Big Brother's Brian Dowling says he thinks if he was starting out now as a 22-year-old people would just 'bring him down'.
The presenter was the first openly gay children's presenter when he started on Saturday morning's SM:TV Live after winning Big Brother's second series in 2001.
"I could have my fails," the 44-year-old- said. "I could be out in bars kissing guys, I could be getting drunk, and no one held me accountable.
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"No one was commenting on the fact I was so thin, because I was stressed. I had no experience, the state of my hair or my clothes."
Saying there 'was really no bad press', he added: "Whereas now, I'm not sure [for] a 22-year-old to have that staggering fame and opportunity, people would just bring me down."
He spoke about the move from Big Brother to the kids' show, previously presented by Ant and Dec and Cat Deeley.
Dowling said: "I was a reality TV star that was on television drunk and screaming and being camp and naked, running around, then to land a proper, serious job as an openly gay man on kids' television.
"I'm glad I didn't know what people were thinking when it came to gay men and children. I'm glad I was so naive to all of that, in a sense, I was naive to all of it."
Dowling and Thornton discussed his role as an out gay man on TV and the path it opened for others, including for the first Pop Idol winner Will Young, who has written before about Dowling's presence making him feel less 'alone'.
He said the two had similar experiences, both coming through the same industry and 'trying to have private lives' while living in the public eye.
"But it was very different back then to what it is now," Dowling said. "Now people are so much more open and accepting."
He said being the first openly gay children's TV presenter 'was never anything that was mentioned at the time', and he was drafted in because of being on a contract with the same company that made SM:TV Live.
After Ant and Dec left the show, there was a gap to fill but Dowling was not convinced, asking bosses if they were 'f***ing crazy' wanting him to do it because he didn't think he could.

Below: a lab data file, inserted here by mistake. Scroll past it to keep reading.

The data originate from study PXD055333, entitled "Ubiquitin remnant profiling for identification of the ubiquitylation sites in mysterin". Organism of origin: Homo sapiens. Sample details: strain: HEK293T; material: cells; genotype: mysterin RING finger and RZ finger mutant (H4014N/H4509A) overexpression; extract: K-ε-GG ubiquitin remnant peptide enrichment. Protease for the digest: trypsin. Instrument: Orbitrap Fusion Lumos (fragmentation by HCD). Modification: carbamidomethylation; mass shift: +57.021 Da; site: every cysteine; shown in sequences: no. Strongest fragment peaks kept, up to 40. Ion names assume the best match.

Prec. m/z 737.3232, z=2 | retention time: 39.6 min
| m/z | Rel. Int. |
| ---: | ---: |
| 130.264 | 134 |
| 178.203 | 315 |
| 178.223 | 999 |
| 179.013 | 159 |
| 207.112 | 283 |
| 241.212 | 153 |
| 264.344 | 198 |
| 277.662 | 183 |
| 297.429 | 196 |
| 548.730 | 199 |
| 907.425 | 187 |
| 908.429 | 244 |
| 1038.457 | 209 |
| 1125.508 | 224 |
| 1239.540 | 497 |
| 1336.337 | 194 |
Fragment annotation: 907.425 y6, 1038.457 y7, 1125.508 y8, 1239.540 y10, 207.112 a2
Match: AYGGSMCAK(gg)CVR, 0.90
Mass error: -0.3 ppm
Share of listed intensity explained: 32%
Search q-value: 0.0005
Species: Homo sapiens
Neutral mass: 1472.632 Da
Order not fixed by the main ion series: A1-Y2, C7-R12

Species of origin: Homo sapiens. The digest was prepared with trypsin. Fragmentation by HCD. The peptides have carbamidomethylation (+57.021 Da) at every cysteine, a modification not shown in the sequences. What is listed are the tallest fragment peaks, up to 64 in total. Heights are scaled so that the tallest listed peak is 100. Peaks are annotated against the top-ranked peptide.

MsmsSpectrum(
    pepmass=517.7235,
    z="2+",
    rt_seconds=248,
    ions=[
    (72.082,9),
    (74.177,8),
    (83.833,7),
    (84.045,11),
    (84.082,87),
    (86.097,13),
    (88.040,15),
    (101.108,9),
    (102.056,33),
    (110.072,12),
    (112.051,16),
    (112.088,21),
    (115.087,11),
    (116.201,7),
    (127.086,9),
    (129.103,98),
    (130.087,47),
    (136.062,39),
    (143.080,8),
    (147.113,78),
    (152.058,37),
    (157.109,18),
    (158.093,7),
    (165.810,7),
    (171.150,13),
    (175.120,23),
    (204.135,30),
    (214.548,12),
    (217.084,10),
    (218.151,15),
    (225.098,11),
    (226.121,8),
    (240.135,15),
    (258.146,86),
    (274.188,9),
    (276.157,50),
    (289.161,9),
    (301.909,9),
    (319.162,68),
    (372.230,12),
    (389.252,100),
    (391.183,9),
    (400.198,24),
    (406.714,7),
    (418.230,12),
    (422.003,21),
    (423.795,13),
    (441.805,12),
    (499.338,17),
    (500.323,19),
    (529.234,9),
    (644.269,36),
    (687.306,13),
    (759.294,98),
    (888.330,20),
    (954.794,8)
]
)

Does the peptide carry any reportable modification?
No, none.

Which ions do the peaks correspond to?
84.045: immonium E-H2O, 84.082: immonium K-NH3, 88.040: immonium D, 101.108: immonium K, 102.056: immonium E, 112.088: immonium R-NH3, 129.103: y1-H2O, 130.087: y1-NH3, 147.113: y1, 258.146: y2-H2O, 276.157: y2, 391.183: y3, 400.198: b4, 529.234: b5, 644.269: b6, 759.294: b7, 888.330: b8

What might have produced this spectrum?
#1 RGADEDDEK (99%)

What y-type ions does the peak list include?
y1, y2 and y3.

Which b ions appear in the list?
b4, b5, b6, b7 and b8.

He went on to present the show with Tess Daly until 2003 until they both decided to leave to work on other opportunities.
"I love Tess," he said. "She's still one of my dear friends. She's amazing."
As a 23-year-old, he said he's glad he didn't realised his groundbreaking role as a gay man and didn't have that 'pressure' on him.
He said: "It's only as I've gotten older, I realised. I'm glad I was so naive at the time, because if I had made one mistake, or done anything wrong — privately, publicly — that's a lot for someone who's 23, who has no real media training."
But he looked back on the job as one of his best ever, saying: "[It was] an amazing opportunity for me, as an out gay man at 23, to have that opportunity."
Remembering the summer in the Big Brother house, he also told Thornton in the episode how it had helped him feel accepted by his parents, who he had come out to just two days before going on the show.
Dowling said he had 'nothing to lose' going into the house, because he would still have his family, friends and job afterwards and said he 'loved that summer' of dressing up, drinking and sunbathing.
But he said: "I remember leaving the show and then thinking: 'F***, what have I done?' Because my life had changed so dramatically in nine weeks, all it had taken was nine weeks."
WATCH: Brian Dowling on how Big Brother helped him come out to his parents